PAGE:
Great Barrier Reef Region Guide

Click Images to view gallery for this subject


Updated: 16-Feb-2007

Stingrays are common on the Great Barrier Reef and are closely related to sharks.


Like sharks given an opportunity to flee rather than flight, most will swim away.

Stingrays are however very capable of defending themselves, although only a handful of deaths due to stingrays have ever been recorded and unfortunately our own Steve Irwin the Crocodile Hunter was one of them.

Stingrays are not usually aggressive. They rummage on the sea bottom and only attack if they have been stepped on or threatened.


Rays are typically shaped like large flattened discs and have a long tail. There is great variety in position and size of fins in the different species.

Most rays swim by waving the edges of their very wide pectoral fins. This creates an S-shaped wave which moves vertically from head to tail. Although the manta ray weighs up to two tonnes, it moves gracefully in the water waving its enormous wing-like fins.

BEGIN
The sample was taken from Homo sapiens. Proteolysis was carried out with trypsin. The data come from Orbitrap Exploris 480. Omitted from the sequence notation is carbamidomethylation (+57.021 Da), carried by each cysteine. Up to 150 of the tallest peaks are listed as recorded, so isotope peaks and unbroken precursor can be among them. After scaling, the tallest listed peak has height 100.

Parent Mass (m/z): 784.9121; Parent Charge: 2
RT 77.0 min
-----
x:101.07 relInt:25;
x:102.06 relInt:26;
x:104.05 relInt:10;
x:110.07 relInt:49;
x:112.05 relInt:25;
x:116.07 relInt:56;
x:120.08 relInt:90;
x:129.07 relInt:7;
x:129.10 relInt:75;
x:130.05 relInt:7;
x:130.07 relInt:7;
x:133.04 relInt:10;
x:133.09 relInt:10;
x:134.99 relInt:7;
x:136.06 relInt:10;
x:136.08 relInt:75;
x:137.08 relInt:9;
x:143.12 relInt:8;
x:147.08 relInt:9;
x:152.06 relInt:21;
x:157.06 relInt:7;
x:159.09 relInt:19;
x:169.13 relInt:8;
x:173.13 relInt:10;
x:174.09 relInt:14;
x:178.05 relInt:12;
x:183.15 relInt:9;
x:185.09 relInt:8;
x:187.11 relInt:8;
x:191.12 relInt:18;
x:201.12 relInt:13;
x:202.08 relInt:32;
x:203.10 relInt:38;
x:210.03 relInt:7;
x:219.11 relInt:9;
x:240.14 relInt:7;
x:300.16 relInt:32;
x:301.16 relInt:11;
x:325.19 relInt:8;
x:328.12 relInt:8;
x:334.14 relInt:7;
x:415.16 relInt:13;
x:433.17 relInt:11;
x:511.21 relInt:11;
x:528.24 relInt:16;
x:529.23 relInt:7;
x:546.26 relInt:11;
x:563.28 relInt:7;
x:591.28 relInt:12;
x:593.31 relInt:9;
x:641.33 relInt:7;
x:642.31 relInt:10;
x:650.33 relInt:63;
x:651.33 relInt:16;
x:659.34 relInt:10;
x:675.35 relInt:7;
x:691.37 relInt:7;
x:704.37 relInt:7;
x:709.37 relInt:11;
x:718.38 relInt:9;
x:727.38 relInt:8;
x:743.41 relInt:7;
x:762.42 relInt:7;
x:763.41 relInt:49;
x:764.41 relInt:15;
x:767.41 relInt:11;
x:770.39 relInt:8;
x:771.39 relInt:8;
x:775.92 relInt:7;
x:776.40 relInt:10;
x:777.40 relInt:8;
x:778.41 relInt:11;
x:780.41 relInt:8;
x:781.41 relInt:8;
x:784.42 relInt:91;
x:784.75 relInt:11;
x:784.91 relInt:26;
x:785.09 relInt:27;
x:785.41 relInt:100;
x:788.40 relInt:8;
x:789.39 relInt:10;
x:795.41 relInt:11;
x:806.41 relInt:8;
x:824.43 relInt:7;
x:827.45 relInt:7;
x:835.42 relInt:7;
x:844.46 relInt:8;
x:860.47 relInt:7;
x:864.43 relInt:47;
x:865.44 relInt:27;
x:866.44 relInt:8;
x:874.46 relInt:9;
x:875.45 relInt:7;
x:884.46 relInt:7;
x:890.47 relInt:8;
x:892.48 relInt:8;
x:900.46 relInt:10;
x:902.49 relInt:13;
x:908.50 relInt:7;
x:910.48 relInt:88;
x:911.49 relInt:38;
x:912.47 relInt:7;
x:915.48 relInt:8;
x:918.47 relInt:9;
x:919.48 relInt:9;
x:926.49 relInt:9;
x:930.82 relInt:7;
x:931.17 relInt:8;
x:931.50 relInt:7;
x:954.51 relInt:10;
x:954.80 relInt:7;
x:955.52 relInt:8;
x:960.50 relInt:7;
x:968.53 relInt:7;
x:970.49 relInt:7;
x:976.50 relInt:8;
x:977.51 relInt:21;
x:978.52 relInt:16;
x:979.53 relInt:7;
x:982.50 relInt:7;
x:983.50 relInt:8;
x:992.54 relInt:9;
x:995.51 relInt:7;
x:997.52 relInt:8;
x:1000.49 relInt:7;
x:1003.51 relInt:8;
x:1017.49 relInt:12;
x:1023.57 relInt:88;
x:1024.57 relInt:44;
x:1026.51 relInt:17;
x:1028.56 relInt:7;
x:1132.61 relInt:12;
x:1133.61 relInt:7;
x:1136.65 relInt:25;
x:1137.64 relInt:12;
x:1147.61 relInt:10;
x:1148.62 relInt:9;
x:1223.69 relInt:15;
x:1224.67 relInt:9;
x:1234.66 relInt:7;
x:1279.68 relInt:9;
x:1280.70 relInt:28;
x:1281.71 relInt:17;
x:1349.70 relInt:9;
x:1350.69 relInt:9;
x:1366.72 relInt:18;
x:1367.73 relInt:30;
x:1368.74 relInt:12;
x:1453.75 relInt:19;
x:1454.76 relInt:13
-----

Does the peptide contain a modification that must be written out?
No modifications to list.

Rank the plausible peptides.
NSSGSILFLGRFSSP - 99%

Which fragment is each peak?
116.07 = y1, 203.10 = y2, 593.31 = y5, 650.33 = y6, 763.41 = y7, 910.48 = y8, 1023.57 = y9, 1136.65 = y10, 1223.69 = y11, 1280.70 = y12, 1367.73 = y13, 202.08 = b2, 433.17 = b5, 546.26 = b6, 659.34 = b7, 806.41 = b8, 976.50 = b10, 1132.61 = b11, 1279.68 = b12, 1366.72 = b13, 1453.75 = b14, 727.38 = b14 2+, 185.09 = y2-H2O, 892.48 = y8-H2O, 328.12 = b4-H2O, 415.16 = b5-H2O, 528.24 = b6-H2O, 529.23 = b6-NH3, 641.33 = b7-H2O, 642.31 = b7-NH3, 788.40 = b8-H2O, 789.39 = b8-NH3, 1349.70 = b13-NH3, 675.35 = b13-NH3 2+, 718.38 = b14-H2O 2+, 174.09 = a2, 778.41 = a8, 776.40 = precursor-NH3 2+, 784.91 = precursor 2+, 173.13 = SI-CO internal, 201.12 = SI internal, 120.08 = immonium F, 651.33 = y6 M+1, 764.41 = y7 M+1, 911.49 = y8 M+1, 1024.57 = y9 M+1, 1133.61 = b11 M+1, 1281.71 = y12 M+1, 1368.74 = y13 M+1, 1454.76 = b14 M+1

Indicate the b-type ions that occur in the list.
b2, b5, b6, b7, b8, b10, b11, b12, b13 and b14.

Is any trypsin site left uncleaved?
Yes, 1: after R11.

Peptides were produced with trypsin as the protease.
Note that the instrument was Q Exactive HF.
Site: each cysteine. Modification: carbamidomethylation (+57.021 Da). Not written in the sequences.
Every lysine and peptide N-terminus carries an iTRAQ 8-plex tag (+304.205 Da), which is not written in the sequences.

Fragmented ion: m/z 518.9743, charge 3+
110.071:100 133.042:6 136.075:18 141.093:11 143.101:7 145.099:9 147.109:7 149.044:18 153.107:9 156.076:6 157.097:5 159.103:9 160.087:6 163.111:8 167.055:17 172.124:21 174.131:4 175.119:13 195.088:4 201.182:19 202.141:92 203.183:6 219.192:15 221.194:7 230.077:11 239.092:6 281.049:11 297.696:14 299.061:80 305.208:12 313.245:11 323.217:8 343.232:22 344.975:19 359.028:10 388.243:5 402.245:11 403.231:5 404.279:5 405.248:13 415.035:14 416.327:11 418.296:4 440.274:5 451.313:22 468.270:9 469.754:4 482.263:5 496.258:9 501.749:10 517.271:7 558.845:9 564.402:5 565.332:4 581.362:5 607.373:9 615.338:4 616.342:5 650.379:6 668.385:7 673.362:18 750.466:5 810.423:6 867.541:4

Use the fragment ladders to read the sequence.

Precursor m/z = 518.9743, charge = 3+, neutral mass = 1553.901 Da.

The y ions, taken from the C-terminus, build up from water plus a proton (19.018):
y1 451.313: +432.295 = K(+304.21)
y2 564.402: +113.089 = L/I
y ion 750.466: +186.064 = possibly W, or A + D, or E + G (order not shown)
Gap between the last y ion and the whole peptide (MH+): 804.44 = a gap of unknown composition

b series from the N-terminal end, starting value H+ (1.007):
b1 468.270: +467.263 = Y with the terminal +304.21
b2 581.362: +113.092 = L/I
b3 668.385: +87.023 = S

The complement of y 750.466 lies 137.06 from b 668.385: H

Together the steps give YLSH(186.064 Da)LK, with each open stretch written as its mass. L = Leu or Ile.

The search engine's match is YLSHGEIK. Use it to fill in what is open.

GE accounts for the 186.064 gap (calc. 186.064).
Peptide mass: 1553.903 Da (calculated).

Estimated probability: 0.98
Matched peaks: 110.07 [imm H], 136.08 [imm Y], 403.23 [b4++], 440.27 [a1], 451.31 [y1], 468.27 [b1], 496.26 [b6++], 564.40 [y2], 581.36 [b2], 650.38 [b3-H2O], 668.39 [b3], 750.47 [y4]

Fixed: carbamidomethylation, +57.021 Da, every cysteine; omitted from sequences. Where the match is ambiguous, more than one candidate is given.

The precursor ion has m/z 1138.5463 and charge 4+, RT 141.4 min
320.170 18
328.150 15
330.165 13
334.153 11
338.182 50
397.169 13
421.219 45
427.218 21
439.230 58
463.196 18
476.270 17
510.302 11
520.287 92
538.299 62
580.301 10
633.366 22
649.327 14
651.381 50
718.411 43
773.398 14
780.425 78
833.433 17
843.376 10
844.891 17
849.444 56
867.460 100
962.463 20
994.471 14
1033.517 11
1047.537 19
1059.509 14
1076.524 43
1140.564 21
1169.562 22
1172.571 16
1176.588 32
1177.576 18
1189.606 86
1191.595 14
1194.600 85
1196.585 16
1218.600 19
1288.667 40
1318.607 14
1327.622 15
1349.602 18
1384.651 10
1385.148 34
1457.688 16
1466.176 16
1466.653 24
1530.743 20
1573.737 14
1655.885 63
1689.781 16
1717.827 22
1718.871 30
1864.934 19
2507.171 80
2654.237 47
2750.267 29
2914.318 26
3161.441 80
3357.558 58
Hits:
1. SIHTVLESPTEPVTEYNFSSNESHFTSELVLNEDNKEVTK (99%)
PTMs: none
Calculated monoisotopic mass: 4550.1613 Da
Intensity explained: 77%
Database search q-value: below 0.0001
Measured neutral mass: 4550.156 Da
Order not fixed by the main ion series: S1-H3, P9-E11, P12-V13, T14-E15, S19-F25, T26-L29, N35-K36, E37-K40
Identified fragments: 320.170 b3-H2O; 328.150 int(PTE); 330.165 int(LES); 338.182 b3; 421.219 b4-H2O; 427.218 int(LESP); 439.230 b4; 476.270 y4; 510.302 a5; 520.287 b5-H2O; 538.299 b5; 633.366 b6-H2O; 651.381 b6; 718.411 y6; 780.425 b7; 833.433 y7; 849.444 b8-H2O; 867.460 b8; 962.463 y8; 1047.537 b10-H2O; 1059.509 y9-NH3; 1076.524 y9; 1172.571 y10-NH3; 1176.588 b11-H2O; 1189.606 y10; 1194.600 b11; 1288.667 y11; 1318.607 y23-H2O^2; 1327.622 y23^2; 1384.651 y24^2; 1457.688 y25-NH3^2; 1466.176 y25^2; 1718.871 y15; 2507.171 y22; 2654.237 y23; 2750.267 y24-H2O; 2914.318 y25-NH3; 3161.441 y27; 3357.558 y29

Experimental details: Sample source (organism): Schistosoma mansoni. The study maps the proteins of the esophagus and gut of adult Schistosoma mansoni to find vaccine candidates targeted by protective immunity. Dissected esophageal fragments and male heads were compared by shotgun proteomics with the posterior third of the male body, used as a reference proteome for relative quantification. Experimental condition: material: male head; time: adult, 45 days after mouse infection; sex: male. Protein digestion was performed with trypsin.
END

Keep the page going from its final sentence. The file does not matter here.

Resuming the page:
Rays of the Great Barrier Reef:

Blue-spotted fantail ray, Taeniura lymma. This ray is the most commonly seen stingray on the Great Barrier Reef. It moves in schools into shallow, sandy areas during the high tide to feed, and leaves on the low tide to find shelter in caves and under ledges. Divers and swimmers have to be careful not to accidentally kneel or stand on a well-camouflaged blue-spotted fantail ray as it has one or two needle-sharp tail spines coated with poisonous mucus which can cause extreme pain. (About 70 cm in total length)


Manta ray, Manta birostris. This ray is distinguishable from other rays by the pair of large protruding flaps in front of the mouth. It feeds on plankton, using the flaps to direct food into its mouth. It has no spines on its whip-like tail. Manta rays are common in Reef waters and, at times, will leap out of the water and fall back with a great splash. Doing this might be to remove parasites from their skin, or it might be a display of territoriality—no one knows for sure. (Grows to at least 7 metres wide and can weigh more than 1300 kg)

Edit This Page

Edit Page Content

Post Comment